During the past few weeks, I’ve been able to get Magnum into the veld only a couple of times and because he’s not as fit as he’s supposed to be, I noticed his runs became shorter as he tired quickly. This can easily become a health hazard and it’s important to know your dog well enough to identify the signs of tiring. In certain dogs, the strong drive to hunt can cause them literally to run or work themselves to death.
Overworking, without drinking or eating, can also lead to future problems – repeated dehydration in a friend’s dog eventually led to kidney problems – so take it seriously and learn to spot the signs. I noticed that Magnum will refuse to drink water while we are in the veld, even when he’s on a leash. I started putting a little honey and even some energy drink into his veld water bottle to encourage him to drink; also the sugar generates added energy.
The simplest way to check for dehydration is to pull up the dog’s skin and see how long it takes to return to the normal position. Use your thumb and forefinger to pinch the skin together softly, then let go. If the skin stays in the raised position and only returns to normal slowly, it means that your dog is dehydrated. A simple guide is to pinch the skin when your dog is hydrated, this will give you an indication of how quickly the skin settles when all is well. When out training, every so often I’ll grab the skin on his neck and check.
There are other signs to watch for, one being the dog’s tail: if this starts to bend (as distinct from being straight) when he runs, your dog is suffering from dehydration, and then of course the range at which he’s working will decrease. If I see any of these signs, I immediately stop and give Magnum a break.
Taking a break is a habit you should instill in your dog. I started this with Magnum at a young age, with good “crate training”. The idea is to teach your dog to calm down, switch off and take a rest. This is where a crate comes in handy. Magnum loves his crate; as a pup he learned that the crate is his safe haven. During training I lured him into the crate with treats. The first couple of times I left the door open and sat with him as he sniffed around trying to find the treats. Later I followed the same technique but closed the door while I sat close by. Later on, I walked away and left him in the crate for 5 to 10 minutes at a time. This training was reinforced with treats or part of his daily kibble quota. As with other commands, say the pup’s name then point towards the kennel. My command is: “Magnum, kennel.”I always follow up with praise once he has obeyed.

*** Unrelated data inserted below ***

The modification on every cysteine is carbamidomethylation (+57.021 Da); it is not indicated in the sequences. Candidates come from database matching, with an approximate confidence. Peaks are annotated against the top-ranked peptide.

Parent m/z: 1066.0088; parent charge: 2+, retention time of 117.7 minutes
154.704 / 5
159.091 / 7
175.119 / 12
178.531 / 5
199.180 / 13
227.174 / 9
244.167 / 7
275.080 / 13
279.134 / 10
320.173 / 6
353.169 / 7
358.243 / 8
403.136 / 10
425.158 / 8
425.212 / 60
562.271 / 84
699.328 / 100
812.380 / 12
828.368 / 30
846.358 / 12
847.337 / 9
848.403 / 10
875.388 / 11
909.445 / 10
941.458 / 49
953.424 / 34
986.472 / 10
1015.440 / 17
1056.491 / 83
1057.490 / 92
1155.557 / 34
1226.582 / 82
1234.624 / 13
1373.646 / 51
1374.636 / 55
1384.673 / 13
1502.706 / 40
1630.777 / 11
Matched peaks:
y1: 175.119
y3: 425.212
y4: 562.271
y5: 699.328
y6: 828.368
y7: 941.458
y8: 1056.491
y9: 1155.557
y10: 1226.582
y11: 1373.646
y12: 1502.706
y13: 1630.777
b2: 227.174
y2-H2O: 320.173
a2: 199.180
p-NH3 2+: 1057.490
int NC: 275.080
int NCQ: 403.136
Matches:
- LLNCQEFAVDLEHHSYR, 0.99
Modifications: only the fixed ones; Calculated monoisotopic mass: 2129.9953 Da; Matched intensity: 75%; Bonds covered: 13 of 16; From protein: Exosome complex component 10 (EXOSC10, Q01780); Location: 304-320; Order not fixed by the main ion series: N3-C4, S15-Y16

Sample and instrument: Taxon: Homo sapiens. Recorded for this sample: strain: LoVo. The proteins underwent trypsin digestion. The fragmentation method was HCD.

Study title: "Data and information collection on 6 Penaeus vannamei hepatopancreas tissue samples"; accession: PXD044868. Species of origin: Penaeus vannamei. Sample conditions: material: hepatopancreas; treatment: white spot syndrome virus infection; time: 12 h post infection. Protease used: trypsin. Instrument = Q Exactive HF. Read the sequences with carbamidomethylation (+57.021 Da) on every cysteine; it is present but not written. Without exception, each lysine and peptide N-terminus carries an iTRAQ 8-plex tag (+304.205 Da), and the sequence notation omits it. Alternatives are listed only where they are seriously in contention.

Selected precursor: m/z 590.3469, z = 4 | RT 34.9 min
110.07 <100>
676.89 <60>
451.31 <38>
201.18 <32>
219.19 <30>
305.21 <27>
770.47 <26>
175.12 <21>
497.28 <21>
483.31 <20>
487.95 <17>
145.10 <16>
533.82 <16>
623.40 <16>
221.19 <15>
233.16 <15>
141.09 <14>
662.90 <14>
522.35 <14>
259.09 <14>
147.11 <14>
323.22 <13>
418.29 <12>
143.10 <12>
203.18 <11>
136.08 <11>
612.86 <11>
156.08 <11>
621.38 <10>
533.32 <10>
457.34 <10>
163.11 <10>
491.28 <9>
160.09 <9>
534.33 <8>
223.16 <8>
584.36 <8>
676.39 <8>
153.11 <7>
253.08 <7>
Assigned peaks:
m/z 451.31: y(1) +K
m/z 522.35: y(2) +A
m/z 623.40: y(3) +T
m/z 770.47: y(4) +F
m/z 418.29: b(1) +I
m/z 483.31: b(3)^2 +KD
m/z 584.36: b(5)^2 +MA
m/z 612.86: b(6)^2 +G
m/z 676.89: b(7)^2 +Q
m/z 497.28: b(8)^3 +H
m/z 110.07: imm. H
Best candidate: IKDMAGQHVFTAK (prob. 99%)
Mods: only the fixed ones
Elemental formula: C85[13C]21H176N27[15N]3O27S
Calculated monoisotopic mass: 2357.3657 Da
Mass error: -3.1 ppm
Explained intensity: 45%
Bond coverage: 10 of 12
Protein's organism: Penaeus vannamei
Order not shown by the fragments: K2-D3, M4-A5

Remember, your pup draws comfort from you, and looks to you as his pack leader for protection. Initially, I put the crate in my room, then I moved it to just outside the door. I’m now at a stage where I can put the crate anywhere and he’ll be fine. In the beginning, I also put one of my socks in the crate, though I’m not sure whether this made any difference. About once a week, at night, I also place his food bowl in his crate and allow him to eat in there.
When Magnum has done something wrong he heads for the crate, a sure sign that it’s his safe haven. He now has no problem being in his crate for prolonged periods. Of course this makes life much easier for me as I don’t have to constantly keep him on a leash or try to keep an eye on him when roaming free.
During the past couple of weeks Magnum was bitten by a bontpoot tick, resulting in a lesion and some infection. I keep reminders on my phone to give Magnum his Bravecto against ticks and fleas every twelve weeks, but then I acquired a new phone and somehow lost track of the schedule. Fortunately, I noticed the bite early and used Terramycin wound spray every morning and evening, and Magnum seems to have fully recovered. It’s important to keep an eye on your tick control schedule, and more so during the change of seasons.
For more on our progress, keep an eye on the My Dog, Magnum Facebook page. I recently uploaded a video of a successful water retrieve. Magnum just loves water and it’s a joy to see him perform such a retrieve. Always watch your dog closely, if he gets tired while swimming in deep water, a rescue (clothes and all) may be necessary.
Read the full article in the December 2018 issue of Magnum